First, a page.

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A Conversation with Annie-B Parson

By Nicole Kaack

Jan 4, 2016

Big Dance Theater has had a profound impact on the New York performing arts scene since its establishment in 1991, challenging the boundaries of the form and pioneering a new level of hybridity. Co-Artistic Directors Annie-B Parson and Paul Lazar have used the medium of dance to explore the relations between the various art forms, referring to histories of performance, film, literature, and music. Rather than accepting the limitations implicit in the categories of dance and theater, the company has instead chosen to embrace both, feeling out a style that is simultaneously highly-choreographed drama and theatricalized dance. To watch a Big Dance performance is to enter a dream-like world in which seemingly disparate languages, sounds, costumes, sets, and motions are interwoven in an intricate and evocative collage that puts wrinkles in time and space. Bolshevik revolutionaries come into contact with American nuclear families, literature of the Japanese countryside enters a conference on insurance sales, and practices of contemporary theater production are superimposed onto the narrative of a Swiss children’s story. Somehow these almost nonsensical narratives are not only sound but also stirring, daring viewers to adopt novel perspectives.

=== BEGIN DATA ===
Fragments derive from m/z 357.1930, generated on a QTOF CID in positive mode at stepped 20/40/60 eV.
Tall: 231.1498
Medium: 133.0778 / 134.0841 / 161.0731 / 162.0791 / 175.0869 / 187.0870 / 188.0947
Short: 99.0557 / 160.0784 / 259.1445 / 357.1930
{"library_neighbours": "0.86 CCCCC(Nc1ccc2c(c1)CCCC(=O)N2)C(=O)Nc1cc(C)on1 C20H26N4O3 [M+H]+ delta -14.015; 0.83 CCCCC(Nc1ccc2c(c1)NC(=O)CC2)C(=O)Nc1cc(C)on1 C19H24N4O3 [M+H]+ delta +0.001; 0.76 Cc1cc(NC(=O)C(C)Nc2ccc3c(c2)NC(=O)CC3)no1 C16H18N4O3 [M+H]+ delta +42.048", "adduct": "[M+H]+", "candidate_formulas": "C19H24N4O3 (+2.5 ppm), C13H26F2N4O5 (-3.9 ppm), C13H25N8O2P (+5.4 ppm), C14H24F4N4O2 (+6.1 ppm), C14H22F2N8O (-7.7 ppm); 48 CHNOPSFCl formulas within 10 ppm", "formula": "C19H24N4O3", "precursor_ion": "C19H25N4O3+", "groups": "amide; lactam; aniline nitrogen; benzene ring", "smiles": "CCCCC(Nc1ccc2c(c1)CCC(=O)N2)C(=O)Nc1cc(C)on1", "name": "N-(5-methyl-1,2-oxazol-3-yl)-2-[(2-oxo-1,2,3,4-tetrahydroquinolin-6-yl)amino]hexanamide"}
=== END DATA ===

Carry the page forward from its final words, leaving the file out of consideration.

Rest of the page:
Big Dance Theater has had a long history with The Kitchen, performing Girl Gone in 1999, Shunkin in 2001, and Comme Toujours Here I Stand in 2009. For its twenty-fifth anniversary, Big Dance Theater returns with the New York Premiere of Big Dance: Short Form , a series of short dance works that, nonetheless, continue to pursue expression in concision. 

In a conversation with Kitchen intern Nicole Kaack, Annie-B Parson articulated some of the reflections and intentions behind the creation of Short Form in terms that, following the nature of Big Dance performances, were by turns humorous and passionate.

Nicole Kaack: Parts of Short Form felt very reflective of or on the worlds of dance and performance. There are elements of this in different sections of Short Form such as in The Art of Dancing as well as in Goats. To what extent are these critical observations playful or political?

Annie-B Parson: I am interested in dance. Dance as subject. Dance as object. In its material form it addresses our transcendent selves, our social selves, our communal selves, our ethnicities, our corporeality – in short, who we are. And the role of dance is also interesting to me, and so my dances may refer to how people in different times felt about dance, that it used to be a daily activity, that it was once prized, even used as a payment for losing battles, that dance was used as a ransom. (Well, I lied about the ransom…)